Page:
1. Go over any SAT topics, question types, or strategies you want to practice more. You’ll need to get down the most important concepts if you hope to do well on test day, so focus on any glaring weaknesses you still have. Don’t study the day before the test, though, as you should take some time to rest your brain a bit!

Suggested Time: 10 hrs

 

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What to Remember When Choosing an SAT Study Plan

Before choosing an SAT schedule, set a target score, take a baseline practice test, choose a test date, and gather all of the materials you'll need for your prep. This will help you find an SAT study schedule that's perfect for you and your goals.

But which plan will work well for you? In short, the best SAT study plan for you is the one that'll help you reach your goal score on test day. As you consider what plans might work for you, keep the following points in mind:

  • Consider your obligations. Choose a study plan that doesn’t interfere with any major commitments you have. For example, if you have sports practice every day after school, opt for a plan that lets you get in all of your prep hours over the weekend.

  • Stick to a regular schedule. The plan you select will be most effective if you stick to a regular schedule each week. This means you should try to study on the same days each week and for the same number of hours.

  • Customize your plan—but don’t forgo critical steps. We encourage you to tweak our SAT plans to better fit your study needs. However, you should still follow the general order of steps we’ve given you so that you don’t skip crucial information or practice.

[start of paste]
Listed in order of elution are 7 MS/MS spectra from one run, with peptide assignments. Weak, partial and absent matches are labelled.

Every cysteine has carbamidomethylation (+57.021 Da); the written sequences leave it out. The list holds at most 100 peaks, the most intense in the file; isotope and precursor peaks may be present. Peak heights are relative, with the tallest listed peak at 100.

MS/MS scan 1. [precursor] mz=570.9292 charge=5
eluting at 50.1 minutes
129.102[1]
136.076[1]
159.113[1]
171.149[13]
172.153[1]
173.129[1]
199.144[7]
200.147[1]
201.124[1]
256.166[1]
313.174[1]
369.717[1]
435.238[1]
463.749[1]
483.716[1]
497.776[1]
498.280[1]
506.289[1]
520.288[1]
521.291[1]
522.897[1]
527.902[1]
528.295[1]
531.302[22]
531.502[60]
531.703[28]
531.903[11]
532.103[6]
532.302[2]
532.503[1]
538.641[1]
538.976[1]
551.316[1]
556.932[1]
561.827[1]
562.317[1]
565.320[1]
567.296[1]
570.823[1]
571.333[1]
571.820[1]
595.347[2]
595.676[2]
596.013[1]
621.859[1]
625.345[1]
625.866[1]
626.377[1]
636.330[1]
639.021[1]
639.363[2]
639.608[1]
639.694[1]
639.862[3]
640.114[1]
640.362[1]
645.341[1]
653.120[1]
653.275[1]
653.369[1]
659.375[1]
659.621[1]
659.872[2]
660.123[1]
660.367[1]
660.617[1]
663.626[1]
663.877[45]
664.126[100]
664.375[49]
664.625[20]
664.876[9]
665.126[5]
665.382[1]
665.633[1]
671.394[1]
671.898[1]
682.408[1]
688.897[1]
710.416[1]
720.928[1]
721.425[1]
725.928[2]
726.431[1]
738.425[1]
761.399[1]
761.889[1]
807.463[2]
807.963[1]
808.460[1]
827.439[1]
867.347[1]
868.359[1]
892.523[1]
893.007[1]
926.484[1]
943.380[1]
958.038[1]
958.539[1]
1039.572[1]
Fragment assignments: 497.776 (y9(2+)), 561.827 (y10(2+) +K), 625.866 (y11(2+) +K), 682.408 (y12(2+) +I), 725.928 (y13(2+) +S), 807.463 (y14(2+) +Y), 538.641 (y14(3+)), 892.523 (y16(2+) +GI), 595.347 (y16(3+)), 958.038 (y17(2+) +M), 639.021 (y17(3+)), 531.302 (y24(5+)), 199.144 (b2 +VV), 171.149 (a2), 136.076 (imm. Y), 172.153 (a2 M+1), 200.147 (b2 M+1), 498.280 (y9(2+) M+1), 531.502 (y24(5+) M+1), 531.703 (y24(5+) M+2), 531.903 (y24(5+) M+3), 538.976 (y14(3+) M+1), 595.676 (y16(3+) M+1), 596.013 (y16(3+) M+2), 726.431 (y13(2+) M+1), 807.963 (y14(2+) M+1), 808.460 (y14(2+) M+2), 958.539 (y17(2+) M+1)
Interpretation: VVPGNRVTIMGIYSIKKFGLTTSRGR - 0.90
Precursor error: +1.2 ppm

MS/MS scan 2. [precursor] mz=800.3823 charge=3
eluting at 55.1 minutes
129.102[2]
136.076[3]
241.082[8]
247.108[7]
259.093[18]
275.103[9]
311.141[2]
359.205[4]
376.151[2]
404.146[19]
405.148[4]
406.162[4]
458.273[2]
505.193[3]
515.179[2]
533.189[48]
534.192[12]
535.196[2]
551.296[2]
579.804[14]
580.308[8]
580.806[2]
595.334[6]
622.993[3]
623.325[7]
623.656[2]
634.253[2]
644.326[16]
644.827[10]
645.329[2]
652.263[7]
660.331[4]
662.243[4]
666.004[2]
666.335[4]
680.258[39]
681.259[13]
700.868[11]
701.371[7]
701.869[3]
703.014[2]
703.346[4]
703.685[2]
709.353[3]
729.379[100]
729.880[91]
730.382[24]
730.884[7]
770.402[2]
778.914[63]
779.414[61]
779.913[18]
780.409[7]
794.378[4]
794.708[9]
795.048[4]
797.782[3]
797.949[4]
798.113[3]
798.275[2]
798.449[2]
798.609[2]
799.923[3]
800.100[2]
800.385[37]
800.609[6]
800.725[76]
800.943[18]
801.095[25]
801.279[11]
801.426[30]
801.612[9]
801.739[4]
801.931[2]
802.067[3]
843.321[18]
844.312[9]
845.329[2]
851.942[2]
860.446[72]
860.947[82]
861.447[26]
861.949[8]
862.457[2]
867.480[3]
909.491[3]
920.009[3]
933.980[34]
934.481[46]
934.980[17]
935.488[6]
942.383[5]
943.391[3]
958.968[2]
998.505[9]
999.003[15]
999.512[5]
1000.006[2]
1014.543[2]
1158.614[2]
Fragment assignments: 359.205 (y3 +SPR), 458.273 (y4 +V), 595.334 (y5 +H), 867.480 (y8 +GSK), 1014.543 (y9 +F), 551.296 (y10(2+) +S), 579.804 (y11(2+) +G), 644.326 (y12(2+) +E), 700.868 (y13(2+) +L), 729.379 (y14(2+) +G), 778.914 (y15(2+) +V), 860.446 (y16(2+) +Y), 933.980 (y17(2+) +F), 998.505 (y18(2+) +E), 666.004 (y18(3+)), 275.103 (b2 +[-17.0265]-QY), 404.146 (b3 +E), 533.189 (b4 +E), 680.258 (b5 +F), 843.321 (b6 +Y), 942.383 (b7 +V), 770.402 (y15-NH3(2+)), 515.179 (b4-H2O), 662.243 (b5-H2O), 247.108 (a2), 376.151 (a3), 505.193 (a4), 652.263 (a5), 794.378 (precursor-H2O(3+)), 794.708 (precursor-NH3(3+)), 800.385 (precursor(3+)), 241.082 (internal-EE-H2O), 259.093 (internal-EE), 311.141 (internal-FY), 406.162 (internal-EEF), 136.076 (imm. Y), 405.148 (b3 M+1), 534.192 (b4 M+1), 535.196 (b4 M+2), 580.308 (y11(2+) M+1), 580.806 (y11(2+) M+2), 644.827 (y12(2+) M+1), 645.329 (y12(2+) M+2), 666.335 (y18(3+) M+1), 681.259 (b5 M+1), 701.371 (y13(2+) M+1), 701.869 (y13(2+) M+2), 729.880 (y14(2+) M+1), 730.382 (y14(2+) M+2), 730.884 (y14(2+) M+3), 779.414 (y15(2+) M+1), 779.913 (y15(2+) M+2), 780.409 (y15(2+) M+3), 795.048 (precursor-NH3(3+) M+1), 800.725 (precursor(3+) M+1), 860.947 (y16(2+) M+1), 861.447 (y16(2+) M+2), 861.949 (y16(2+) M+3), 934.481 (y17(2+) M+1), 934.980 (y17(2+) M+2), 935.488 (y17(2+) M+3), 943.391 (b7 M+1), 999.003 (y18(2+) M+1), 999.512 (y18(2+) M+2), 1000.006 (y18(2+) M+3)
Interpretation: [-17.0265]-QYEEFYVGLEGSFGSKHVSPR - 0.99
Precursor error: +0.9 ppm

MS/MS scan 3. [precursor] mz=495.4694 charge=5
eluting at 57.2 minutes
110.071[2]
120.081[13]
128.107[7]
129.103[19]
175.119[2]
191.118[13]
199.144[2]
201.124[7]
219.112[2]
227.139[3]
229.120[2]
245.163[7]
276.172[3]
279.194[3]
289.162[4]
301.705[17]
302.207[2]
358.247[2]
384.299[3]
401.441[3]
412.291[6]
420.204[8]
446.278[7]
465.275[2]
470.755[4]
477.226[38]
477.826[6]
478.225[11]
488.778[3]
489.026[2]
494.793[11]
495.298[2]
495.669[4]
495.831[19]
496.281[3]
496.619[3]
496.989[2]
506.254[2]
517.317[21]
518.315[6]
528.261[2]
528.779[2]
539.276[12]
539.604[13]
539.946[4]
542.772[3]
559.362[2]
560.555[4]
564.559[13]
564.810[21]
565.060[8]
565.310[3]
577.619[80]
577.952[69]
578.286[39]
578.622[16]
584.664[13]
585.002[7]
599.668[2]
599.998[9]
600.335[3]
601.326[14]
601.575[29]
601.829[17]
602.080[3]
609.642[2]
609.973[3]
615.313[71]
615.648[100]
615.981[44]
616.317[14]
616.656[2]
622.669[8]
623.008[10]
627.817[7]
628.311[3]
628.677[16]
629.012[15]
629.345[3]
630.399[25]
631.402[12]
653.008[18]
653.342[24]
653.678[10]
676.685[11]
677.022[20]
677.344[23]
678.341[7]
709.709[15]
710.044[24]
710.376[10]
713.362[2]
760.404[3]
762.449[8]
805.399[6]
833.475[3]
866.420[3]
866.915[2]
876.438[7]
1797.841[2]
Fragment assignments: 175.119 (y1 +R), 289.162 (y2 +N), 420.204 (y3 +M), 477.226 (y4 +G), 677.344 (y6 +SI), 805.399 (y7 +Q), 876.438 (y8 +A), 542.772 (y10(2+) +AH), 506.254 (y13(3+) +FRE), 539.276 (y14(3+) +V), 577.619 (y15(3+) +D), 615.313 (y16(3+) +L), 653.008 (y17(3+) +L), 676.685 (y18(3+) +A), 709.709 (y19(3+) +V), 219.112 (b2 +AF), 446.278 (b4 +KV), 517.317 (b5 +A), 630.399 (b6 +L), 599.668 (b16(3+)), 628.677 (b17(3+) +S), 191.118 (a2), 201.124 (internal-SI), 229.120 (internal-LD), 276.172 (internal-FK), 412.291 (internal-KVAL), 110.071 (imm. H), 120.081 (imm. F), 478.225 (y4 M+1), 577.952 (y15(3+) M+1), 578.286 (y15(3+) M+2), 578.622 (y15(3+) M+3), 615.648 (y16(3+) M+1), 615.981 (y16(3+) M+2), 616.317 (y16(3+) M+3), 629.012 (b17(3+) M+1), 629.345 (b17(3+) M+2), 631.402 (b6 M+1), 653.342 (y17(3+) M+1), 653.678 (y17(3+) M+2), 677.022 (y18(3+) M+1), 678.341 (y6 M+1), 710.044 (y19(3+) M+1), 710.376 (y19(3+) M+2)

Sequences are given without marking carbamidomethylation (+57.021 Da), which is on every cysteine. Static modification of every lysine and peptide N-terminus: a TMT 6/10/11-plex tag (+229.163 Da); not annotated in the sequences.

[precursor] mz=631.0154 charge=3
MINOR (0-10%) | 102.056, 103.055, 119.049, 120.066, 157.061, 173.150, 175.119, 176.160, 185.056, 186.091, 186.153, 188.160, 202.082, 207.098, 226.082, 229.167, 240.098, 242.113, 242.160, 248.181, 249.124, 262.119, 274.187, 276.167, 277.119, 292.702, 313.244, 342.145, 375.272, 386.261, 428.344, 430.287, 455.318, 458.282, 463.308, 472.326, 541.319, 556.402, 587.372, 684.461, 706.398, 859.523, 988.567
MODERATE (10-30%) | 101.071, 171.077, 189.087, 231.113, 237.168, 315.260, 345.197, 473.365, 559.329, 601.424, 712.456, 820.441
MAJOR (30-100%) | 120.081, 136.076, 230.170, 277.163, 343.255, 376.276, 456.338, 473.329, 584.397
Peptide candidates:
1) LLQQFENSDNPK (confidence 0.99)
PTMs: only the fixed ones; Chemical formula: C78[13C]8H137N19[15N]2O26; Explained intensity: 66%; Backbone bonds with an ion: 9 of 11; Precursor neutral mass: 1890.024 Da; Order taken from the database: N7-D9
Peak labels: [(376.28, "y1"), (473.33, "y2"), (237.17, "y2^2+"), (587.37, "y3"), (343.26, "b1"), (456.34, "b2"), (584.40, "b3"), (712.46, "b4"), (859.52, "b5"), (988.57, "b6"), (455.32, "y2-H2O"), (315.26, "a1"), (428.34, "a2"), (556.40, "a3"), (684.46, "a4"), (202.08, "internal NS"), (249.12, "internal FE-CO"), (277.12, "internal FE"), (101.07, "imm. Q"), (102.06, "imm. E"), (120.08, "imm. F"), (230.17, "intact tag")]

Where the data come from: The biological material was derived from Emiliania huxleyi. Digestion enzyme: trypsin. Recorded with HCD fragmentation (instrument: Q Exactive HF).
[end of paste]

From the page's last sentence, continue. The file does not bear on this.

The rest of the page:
• Don’t overwhelm yourself. Study plans can be heavy, but they should still be doable. Don’t choose a plan that’ll require you to pull all-nighters every week—exhausting yourself won't get you the score you want!

With that, I wish you the best of luck with your SAT study plan!

 

What’s Next?

Want more guidance on SAT study plans? Get tips on how long you should study for the SAT and learn how many times you should take the SAT.

Looking to get a perfect 1600? Read our expert guide to getting a perfect SAT score, written by a real full scorer!

Taking the ACT? We've got a separate guide to help you come up with your own ACT study plan today (coming soon)!

 

Want to improve your SAT score by 160 points? We have the industry's leading SAT prep program. Built by Harvard grads and SAT full scorers, the program learns your strengths and weaknesses through advanced statistics, then customizes your prep program to you so you get the most effective prep possible.

Check out our 5-day free trial today:

Improve Your SAT Score by 160+ Points, Guaranteed

 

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Hannah Muniz
About the Author

Hannah graduated summa cum laude from the University of Southern California with a bachelor’s degree in English and East Asian languages and cultures. After graduation, she taught English in Japan for two years via the JET Program. She is passionate about education, writing, and travel.